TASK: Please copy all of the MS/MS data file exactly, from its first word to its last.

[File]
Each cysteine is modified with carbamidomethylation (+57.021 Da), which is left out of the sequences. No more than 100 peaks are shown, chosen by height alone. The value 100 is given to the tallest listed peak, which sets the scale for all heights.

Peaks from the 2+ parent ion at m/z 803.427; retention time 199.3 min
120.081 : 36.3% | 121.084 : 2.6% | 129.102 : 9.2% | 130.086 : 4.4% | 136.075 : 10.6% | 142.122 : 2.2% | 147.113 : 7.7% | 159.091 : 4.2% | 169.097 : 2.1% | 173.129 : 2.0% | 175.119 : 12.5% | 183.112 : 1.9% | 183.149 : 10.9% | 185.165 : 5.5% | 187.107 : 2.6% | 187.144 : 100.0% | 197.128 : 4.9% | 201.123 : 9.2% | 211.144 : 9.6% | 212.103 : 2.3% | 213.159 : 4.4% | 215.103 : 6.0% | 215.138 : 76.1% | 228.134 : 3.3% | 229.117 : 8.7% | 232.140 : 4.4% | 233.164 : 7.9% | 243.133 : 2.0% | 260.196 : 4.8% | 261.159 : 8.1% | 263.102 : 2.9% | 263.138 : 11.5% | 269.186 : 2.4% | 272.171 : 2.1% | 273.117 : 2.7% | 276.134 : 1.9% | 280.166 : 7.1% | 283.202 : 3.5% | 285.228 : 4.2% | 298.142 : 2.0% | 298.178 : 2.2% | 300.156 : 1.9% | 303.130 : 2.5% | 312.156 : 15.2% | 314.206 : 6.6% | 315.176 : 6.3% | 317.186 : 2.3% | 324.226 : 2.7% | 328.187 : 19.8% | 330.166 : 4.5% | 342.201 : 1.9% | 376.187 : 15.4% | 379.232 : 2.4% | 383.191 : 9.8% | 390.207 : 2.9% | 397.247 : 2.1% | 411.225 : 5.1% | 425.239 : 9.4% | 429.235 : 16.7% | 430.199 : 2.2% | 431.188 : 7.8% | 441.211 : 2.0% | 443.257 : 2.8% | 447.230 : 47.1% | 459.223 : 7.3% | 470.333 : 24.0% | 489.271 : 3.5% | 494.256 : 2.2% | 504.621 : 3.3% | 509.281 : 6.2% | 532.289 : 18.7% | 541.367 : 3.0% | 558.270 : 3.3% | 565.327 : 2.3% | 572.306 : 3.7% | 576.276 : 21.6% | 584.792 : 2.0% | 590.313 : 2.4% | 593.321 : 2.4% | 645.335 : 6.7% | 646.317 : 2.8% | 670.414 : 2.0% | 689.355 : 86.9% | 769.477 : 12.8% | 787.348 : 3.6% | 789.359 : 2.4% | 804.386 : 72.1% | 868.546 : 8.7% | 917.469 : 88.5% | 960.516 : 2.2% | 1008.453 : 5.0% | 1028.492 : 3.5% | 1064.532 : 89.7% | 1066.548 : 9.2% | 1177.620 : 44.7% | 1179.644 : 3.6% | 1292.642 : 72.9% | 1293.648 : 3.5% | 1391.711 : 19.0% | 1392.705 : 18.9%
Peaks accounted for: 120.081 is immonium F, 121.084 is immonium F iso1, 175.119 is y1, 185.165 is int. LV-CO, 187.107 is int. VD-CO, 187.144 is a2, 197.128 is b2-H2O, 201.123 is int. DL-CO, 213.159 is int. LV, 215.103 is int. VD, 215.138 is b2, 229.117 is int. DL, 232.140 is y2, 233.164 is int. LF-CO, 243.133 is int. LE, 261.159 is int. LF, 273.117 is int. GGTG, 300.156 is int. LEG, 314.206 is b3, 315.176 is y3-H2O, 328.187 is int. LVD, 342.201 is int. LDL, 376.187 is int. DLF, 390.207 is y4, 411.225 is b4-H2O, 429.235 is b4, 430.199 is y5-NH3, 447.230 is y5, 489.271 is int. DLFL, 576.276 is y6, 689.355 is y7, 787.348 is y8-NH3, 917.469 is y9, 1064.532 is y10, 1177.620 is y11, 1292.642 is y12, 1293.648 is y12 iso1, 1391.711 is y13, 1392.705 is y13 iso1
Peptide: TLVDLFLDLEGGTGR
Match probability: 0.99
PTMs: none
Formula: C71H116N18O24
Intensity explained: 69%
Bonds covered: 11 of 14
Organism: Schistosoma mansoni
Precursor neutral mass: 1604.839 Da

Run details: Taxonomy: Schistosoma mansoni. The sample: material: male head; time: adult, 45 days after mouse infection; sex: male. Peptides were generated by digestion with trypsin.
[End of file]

Each cysteine is modified with carbamidomethylation (+57.021 Da), which is left out of the sequences. No more than 100 peaks are shown, chosen by height alone. The value 100 is given to the tallest listed peak, which sets the scale for all heights.

Peaks from the 2+ parent ion at m/z 803.427; retention time 199.3 min
120.081 : 36.3% | 121.084 : 2.6% | 129.102 : 9.2% | 130.086 : 4.4% | 136.075 : 10.6% | 142.122 : 2.2% | 147.113 : 7.7% | 159.091 : 4.2% | 169.097 : 2.1% | 173.129 : 2.0% | 175.119 : 12.5% | 183.112 : 1.9% | 183.149 : 10.9% | 185.165 : 5.5% | 187.107 : 2.6% | 187.144 : 100.0% | 197.128 : 4.9% | 201.123 : 9.2% | 211.144 : 9.6% | 212.103 : 2.3% | 213.159 : 4.4% | 215.103 : 6.0% | 215.138 : 76.1% | 228.134 : 3.3% | 229.117 : 8.7% | 232.140 : 4.4% | 233.164 : 7.9% | 243.133 : 2.0% | 260.196 : 4.8% | 261.159 : 8.1% | 263.102 : 2.9% | 263.138 : 11.5% | 269.186 : 2.4% | 272.171 : 2.1% | 273.117 : 2.7% | 276.134 : 1.9% | 280.166 : 7.1% | 283.202 : 3.5% | 285.228 : 4.2% | 298.142 : 2.0% | 298.178 : 2.2% | 300.156 : 1.9% | 303.130 : 2.5% | 312.156 : 15.2% | 314.206 : 6.6% | 315.176 : 6.3% | 317.186 : 2.3% | 324.226 : 2.7% | 328.187 : 19.8% | 330.166 : 4.5% | 342.201 : 1.9% | 376.187 : 15.4% | 379.232 : 2.4% | 383.191 : 9.8% | 390.207 : 2.9% | 397.247 : 2.1% | 411.225 : 5.1% | 425.239 : 9.4% | 429.235 : 16.7% | 430.199 : 2.2% | 431.188 : 7.8% | 441.211 : 2.0% | 443.257 : 2.8% | 447.230 : 47.1% | 459.223 : 7.3% | 470.333 : 24.0% | 489.271 : 3.5% | 494.256 : 2.2% | 504.621 : 3.3% | 509.281 : 6.2% | 532.289 : 18.7% | 541.367 : 3.0% | 558.270 : 3.3% | 565.327 : 2.3% | 572.306 : 3.7% | 576.276 : 21.6% | 584.792 : 2.0% | 590.313 : 2.4% | 593.321 : 2.4% | 645.335 : 6.7% | 646.317 : 2.8% | 670.414 : 2.0% | 689.355 : 86.9% | 769.477 : 12.8% | 787.348 : 3.6% | 789.359 : 2.4% | 804.386 : 72.1% | 868.546 : 8.7% | 917.469 : 88.5% | 960.516 : 2.2% | 1008.453 : 5.0% | 1028.492 : 3.5% | 1064.532 : 89.7% | 1066.548 : 9.2% | 1177.620 : 44.7% | 1179.644 : 3.6% | 1292.642 : 72.9% | 1293.648 : 3.5% | 1391.711 : 19.0% | 1392.705 : 18.9%
Peaks accounted for: 120.081 is immonium F, 121.084 is immonium F iso1, 175.119 is y1, 185.165 is int. LV-CO, 187.107 is int. VD-CO, 187.144 is a2, 197.128 is b2-H2O, 201.123 is int. DL-CO, 213.159 is int. LV, 215.103 is int. VD, 215.138 is b2, 229.117 is int. DL, 232.140 is y2, 233.164 is int. LF-CO, 243.133 is int. LE, 261.159 is int. LF, 273.117 is int. GGTG, 300.156 is int. LEG, 314.206 is b3, 315.176 is y3-H2O, 328.187 is int. LVD, 342.201 is int. LDL, 376.187 is int. DLF, 390.207 is y4, 411.225 is b4-H2O, 429.235 is b4, 430.199 is y5-NH3, 447.230 is y5, 489.271 is int. DLFL, 576.276 is y6, 689.355 is y7, 787.348 is y8-NH3, 917.469 is y9, 1064.532 is y10, 1177.620 is y11, 1292.642 is y12, 1293.648 is y12 iso1, 1391.711 is y13, 1392.705 is y13 iso1
Peptide: TLVDLFLDLEGGTGR
Match probability: 0.99
PTMs: none
Formula: C71H116N18O24
Intensity explained: 69%
Bonds covered: 11 of 14
Organism: Schistosoma mansoni
Precursor neutral mass: 1604.839 Da

Run details: Taxonomy: Schistosoma mansoni. The sample: material: male head; time: adult, 45 days after mouse infection; sex: male. Peptides were generated by digestion with trypsin.